‘Wiped out forever’ — the ecological impact of Australia’s wildfires
The devastating wildfires rampaging through Australia since September have burned an estimated 25.5 million acres, according to news reports. Ecologists say the loss of life and habitat have been especially severe for indigenous species of animals and plants.
An estimated 1 billion animals have died in the fires.
Walter Jetz, professor of ecology and evolutionary biology and co-director of the Max Planck-Yale Center for Biodiversity Movement and Global Change, spoke with us about the ongoing ecological disaster in Australia.
What is the potential for species diversity loss due to the fires?
Scientists agree that the local population losses will be immense, and probably on a scale unmatched by any single event in the past hundred years and beyond.
While some of the species may eventually rebound and recolonize areas that are impacted now, the most troublesome news may not be the local extinctions, but rather the potential global extinctions. The affected regions in Australia are home to many species that do not occur anywhere else in the world.
Leaked government reports suggest that for over half a dozen well-studied species, such as birds, frogs, and fish, over 50% of the global population — and in some cases 100% of their habitat — may be lost.
Do we know much yet about what this will mean for the animals and plant species that survive the devastation?
They will be faced with dramatically reduced habitats and lack of food. A large, maybe the greatest, portion of the losses will not be from the fires directly but from the altered ecological conditions following the disastrous burns.
When there is an environmental catastrophe of this scale, how do researchers assess the impact for native species?
The most critical input is baseline knowledge on the spatial distribution of populations. This is the sort of information that in Australia has been extensively collected through agency-driven and research-driven monitoring.
In other parts of the world, efforts such as the Yale-based Map of Life aim to help provide this sort of information at increasingly high resolution. But even in the well-studied Australian states of Victoria and New South Wales, data gaps impede a thorough assessment, especially for smaller species. We have no idea how many species of invertebrates or plants may have already been wiped out forever by these fires.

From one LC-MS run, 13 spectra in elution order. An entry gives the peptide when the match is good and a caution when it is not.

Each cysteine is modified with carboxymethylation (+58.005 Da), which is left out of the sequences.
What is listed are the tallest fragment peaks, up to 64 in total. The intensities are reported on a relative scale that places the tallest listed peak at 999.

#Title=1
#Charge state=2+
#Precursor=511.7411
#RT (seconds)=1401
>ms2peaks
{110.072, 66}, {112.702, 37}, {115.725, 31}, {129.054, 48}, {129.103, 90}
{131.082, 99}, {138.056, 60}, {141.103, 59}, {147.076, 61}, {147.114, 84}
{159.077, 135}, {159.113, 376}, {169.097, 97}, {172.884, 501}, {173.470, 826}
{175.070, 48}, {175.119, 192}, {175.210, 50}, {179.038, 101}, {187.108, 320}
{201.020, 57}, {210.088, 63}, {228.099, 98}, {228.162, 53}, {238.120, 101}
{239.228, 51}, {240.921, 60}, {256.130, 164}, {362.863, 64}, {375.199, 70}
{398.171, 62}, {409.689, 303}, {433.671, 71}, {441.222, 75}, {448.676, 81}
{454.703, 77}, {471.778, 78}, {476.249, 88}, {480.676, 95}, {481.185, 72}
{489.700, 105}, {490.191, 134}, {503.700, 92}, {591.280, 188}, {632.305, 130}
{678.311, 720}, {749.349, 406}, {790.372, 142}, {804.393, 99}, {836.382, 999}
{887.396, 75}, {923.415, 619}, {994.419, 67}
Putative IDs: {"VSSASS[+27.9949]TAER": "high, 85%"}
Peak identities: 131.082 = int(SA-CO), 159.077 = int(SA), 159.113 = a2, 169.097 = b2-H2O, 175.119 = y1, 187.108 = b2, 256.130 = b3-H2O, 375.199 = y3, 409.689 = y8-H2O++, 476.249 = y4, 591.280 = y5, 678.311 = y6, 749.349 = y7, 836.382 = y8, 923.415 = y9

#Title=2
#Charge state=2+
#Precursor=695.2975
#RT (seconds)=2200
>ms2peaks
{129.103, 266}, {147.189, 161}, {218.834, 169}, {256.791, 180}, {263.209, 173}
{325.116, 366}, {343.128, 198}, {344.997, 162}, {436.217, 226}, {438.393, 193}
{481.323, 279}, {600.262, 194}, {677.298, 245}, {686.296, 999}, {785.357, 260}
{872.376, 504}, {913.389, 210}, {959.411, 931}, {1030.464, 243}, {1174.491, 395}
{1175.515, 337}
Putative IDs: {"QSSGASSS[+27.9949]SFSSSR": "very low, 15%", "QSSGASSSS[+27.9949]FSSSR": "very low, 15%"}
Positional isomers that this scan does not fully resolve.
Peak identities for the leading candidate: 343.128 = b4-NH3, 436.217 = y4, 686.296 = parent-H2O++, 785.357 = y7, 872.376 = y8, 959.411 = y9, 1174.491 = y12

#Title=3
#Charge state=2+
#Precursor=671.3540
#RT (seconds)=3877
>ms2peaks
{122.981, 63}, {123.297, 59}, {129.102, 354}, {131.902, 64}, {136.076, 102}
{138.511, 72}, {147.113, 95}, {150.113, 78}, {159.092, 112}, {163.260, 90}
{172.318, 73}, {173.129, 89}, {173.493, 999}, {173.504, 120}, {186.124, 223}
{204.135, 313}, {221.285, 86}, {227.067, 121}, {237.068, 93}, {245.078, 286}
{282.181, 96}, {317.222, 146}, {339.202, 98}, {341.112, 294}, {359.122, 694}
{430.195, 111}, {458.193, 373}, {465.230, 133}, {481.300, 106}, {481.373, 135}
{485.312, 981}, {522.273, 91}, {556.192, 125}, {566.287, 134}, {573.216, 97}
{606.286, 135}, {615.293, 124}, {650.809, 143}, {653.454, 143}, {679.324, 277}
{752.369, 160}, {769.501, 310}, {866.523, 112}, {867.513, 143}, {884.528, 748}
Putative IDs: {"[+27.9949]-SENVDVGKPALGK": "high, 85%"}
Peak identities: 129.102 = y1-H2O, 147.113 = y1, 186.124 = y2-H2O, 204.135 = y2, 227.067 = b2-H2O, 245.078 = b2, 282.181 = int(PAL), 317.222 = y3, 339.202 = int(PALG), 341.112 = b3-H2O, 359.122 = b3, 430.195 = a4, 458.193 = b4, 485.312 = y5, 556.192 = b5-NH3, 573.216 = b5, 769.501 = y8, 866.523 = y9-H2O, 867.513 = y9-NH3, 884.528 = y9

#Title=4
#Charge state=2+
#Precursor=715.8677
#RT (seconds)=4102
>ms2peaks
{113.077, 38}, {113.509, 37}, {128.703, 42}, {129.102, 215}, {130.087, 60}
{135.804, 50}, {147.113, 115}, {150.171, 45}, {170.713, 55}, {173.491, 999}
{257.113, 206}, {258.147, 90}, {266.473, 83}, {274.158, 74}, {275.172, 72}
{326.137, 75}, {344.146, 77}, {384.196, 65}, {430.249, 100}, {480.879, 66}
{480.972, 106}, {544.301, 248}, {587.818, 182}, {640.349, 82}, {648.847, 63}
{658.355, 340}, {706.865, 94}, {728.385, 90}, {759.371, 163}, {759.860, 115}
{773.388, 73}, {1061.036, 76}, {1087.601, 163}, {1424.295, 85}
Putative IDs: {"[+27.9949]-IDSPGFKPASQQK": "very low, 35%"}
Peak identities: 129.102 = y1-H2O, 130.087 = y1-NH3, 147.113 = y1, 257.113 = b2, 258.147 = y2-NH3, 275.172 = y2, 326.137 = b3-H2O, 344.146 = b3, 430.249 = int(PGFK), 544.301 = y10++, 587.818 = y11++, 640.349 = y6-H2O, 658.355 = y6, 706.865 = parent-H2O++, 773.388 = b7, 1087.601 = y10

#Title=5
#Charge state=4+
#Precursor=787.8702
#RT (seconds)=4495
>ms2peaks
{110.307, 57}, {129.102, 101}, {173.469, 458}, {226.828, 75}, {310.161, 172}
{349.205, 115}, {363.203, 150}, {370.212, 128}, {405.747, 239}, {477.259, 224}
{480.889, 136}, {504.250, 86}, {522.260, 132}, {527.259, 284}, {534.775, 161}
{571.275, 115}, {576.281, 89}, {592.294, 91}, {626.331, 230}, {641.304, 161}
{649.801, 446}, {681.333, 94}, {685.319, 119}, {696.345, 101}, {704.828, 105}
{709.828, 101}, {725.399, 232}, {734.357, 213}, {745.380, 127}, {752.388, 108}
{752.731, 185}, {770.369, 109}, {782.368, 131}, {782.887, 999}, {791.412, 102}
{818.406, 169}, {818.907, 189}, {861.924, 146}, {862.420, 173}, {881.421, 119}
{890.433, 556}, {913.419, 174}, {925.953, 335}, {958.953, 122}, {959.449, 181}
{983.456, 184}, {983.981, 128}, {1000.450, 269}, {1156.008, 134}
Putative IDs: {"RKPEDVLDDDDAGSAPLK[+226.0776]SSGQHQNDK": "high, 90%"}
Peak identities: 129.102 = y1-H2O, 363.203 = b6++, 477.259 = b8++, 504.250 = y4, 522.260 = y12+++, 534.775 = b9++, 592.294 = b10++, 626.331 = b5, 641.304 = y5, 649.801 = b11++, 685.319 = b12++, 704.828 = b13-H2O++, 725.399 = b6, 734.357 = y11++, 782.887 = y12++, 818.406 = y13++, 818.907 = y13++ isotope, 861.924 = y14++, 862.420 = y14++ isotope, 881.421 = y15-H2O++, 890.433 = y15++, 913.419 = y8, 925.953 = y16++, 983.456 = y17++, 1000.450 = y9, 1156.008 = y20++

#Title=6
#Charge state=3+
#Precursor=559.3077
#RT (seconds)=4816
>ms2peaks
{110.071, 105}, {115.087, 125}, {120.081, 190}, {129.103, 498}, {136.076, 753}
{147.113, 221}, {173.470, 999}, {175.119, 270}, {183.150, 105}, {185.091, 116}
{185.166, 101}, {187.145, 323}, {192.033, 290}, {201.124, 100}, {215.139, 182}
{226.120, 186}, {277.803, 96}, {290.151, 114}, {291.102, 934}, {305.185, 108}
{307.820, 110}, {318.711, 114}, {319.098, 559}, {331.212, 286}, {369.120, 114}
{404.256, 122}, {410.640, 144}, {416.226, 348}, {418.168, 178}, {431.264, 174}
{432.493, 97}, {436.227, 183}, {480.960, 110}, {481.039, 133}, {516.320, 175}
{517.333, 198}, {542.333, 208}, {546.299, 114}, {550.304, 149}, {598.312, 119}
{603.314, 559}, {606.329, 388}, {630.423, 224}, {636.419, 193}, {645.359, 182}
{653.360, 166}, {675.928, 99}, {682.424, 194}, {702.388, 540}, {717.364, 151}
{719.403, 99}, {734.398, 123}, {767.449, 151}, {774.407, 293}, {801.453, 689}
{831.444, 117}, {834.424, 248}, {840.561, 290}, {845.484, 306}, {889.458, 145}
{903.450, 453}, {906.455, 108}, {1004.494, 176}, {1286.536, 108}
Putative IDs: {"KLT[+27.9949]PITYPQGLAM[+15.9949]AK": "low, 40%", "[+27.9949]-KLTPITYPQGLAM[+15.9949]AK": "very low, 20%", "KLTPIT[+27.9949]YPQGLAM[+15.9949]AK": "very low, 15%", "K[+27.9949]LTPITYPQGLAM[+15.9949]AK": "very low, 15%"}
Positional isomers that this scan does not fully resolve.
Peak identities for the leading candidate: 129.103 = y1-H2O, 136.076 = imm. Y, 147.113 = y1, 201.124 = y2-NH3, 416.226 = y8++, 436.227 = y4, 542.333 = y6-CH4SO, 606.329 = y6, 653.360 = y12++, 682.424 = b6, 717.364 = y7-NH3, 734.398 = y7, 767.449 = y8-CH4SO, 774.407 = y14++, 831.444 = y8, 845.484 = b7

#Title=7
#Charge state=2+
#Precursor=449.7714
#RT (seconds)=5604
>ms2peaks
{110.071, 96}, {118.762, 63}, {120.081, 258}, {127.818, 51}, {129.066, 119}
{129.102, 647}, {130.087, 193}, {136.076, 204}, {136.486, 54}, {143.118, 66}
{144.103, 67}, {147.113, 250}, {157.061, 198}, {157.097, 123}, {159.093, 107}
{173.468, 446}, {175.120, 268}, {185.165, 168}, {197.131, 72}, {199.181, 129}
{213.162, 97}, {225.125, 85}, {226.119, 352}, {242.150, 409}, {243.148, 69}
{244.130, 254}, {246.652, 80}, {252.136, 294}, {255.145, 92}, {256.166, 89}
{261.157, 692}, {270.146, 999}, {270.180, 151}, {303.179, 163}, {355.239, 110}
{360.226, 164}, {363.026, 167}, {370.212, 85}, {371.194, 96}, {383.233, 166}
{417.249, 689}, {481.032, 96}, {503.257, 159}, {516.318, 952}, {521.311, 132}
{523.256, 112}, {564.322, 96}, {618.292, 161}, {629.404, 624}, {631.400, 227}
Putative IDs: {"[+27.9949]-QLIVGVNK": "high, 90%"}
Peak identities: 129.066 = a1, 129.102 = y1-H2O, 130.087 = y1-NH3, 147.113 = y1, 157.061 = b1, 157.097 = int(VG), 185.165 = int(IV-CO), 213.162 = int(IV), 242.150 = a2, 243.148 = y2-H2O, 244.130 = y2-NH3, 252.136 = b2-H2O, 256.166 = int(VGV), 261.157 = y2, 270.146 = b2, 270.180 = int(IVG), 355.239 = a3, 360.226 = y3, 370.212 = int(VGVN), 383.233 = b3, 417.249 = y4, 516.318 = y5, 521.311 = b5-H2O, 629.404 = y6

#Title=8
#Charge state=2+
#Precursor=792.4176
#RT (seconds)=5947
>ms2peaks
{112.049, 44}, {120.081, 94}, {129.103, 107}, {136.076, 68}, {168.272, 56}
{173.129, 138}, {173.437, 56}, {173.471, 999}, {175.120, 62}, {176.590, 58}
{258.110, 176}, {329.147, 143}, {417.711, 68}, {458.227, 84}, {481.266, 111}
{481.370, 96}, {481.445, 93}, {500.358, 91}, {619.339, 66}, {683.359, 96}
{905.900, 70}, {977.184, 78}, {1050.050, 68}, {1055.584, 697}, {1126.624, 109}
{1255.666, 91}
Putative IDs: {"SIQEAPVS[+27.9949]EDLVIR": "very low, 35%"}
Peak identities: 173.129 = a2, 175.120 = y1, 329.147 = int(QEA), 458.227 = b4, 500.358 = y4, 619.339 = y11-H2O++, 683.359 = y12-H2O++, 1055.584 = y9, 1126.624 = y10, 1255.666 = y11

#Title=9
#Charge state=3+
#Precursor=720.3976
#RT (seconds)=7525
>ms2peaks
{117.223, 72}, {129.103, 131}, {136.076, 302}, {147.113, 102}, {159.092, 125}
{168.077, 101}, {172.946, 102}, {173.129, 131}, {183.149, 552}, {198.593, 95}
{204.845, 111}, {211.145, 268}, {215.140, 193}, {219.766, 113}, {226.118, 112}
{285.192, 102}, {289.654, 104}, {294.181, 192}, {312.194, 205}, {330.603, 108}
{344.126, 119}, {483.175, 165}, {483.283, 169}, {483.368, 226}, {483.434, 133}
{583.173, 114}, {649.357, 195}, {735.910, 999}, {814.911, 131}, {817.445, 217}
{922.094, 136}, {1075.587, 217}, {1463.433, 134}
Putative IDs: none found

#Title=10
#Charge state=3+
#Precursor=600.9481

What information and resources will policymakers and conservationists in Australia need in order to make decisions once the fires are out?
New survey campaigns supported by aerial- and satellite-based remote sensing should help in assessing the recovery of habitats and species. Hopefully, vital lessons will be learned about the importance of forward-looking research and monitoring to support a stronger evidence base for pre- and post-disaster management.
Are there efforts underway by the international academic community to help with this?
My Australian colleagues are shell shocked by the ongoing devastation and are trying to do their best in using past surveys and research to answer the most urgent questions about population losses. The Australian research community has pioneered and continues to lead some of the key scientific assessment approaches for spatial biodiversity. At the moment, I am not aware of organized international efforts, but I expect collaborations to form quickly to both add capacity to the work in Australia and to take larger lessons for societally relevant biodiversity research in a world in which such disasters will occur with greater and greater frequency.